The Toronto Field Naturalists, Bird Friendly City Toronto and the Toronto Ornithological Club all gave presentations at the Committee. They would be fierce foes of any encroachment on the ESAs or PSWs by your bridge.

    You have not said a word about the active Port. Have you interviewed anyone in authority from Ports Toronto about having an active pedestrian and cycling bridge in the middle of a busy working Port?

    Access to Port Property
    7 No person shall access any area managed, held or occupied by a port authority unless
    * (a) the person accesses the area to conduct legitimate business in the port;
    * (b) the person is authorized by the port authority to access the area; or
    * (c) access is not restricted by a sign, a device or in some other way such as by a fence.
    * SOR/2004-255, s. 3

    Port of Toronto Drives More Than $460 Million in Economic Activity
    Toronto (November 6, 2023) – Marine cargo handled at the Port of Toronto generated $463.5 million in economic activity and 1,989 jobs in Ontario in 2022, details a new report – Economic Impacts of Marine Shipping in the Port of Toronto – published in September 2023 by Martin Associates.

    The red outline is the working Port

    Have you contemplated where the Port would move to and who would pay for the move ?
    Do you know what the shippers and the cruise companies that use the port think of this proposal ?

    And I am sure you know that the Eastern Gap is a navigable waterway as defined in law.

    From Canadian Navigable Waters Act:

    Works
    Prohibition
    Marginal note:
    Works
    3 Except in accordance with this Act, it is prohibited to construct, place, alter, rebuild, remove or decommission a work in, on, over, under, through or across any navigable water.

    If your bridge is to be built, it either has to be one that opens to allow both commercial shipping and recreational boating through on a on demand basis, or it has to be 36.6 meters (120 ft.) above the surface of the water. If it is a solid bridge, the minimum distance from the top to the beginning or end at a 12-to-1 slope would be 439.2 meters (1,440 ft.) ; at an easier 20-to-1 slope it would be 720 meters (2,362 ft). It would need to be 3 or 4 meters wide or wider. I went over the pedestrian/cyclist bridge over the Lakeshore and Gardiner at Roncesvalles recently. That is maybe 3 meters wide.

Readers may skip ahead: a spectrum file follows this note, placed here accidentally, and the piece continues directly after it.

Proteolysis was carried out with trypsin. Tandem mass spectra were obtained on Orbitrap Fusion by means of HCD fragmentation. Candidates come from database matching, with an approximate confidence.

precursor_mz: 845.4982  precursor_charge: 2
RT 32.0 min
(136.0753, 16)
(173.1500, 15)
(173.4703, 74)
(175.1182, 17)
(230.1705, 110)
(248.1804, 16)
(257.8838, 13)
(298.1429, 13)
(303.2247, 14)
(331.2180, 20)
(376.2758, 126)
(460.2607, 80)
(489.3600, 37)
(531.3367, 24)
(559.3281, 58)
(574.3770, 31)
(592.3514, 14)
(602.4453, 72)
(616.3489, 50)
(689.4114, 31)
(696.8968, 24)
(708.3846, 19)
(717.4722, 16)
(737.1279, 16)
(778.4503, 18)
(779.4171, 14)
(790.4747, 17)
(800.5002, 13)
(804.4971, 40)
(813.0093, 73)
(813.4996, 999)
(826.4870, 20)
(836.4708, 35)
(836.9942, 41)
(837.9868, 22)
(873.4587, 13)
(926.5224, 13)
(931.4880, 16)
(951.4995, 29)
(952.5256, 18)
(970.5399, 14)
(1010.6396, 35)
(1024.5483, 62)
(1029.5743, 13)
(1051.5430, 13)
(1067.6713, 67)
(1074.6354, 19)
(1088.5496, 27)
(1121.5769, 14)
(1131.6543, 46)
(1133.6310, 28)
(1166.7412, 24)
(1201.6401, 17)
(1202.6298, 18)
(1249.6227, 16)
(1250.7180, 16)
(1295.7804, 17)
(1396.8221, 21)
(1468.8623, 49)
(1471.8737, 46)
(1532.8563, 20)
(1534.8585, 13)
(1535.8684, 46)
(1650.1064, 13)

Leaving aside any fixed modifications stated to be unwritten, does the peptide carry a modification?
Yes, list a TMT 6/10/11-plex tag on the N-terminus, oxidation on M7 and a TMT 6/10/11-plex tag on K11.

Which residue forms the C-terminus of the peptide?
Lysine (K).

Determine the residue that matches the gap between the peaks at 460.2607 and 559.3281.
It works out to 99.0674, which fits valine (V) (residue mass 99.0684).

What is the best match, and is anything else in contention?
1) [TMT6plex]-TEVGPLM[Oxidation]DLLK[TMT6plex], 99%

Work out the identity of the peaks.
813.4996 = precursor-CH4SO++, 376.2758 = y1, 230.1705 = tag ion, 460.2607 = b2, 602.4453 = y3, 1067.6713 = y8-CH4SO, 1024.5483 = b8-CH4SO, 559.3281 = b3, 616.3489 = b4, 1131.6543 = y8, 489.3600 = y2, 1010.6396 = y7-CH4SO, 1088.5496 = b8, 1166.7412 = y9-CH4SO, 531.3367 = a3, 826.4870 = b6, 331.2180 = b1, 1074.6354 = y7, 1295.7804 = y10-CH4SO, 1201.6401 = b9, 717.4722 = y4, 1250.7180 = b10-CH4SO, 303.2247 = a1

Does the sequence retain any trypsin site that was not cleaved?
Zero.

Walking your bike (riding was not allowed), it was a squeeze meeting another person walking their bike.
    Thinking of the distance from the city side to Ward’s beach, you are looking at a cyclist having to walk 2.4 kms from Cherry St. Have you consulted any traffic management people to get an estimate of how many people such a bridge could carry per hour or per day ?

    Central Park
    You keep mentioning that Central Park in New York has 42 million visitors per year. You say it has the same area as the Toronto Island. That is technically true, but you imply that both parks are equal in area at 820 acres. Not so, John. I spent the better part of a day determining how much of the Island is actually open park land for public use. It is way less than I thought: only 38.5% of the Island area or about 316 acres.

    23% or 190.5 acres is made up of Wetlands and ESAs .
    3.8% or 31 acres is the leased area for all the yacht clubs.
    4% or 33 acres are the Trust lands and the housing .
    30.4% or 249.5 acres are Institutional land.
    Including
    25.7% or 210.7 acres for the Island Airport.

    High Park
    So instead of comparing Toronto Island to Central Park let’s compare it to High Park.
    High Park is 400 acres, is totally free, is accessible by bike, walking, car and subway, and only has about the same number of visitors as the Island per year. So, John, if you really want more people to come to the Island, forget your bridge, advocate for the closing of the airport to add 210 acres or 25.7% to the park . Utilize the airport tunnel and ferries, as well as urge the City to build a fifth large ferry.

    And make the ferry free.

    Keep calm and ferry on

  4. Honestly, there’s a lot of whataboutism here. There are well used paths traversing that point at the eastern end of the Island, and I am not seeing how upgrading one of those beaten paths to a paved or boardwalk path, with railings to prevent people from straying into the wetland, will destroy anything. As for the port, the tip of Cherry Beach faces directly across to the end point of one of those *well used* trails. No ports would be harmed in this process. We must be the honestly the only city in the world that could make something so straightforward so complicated.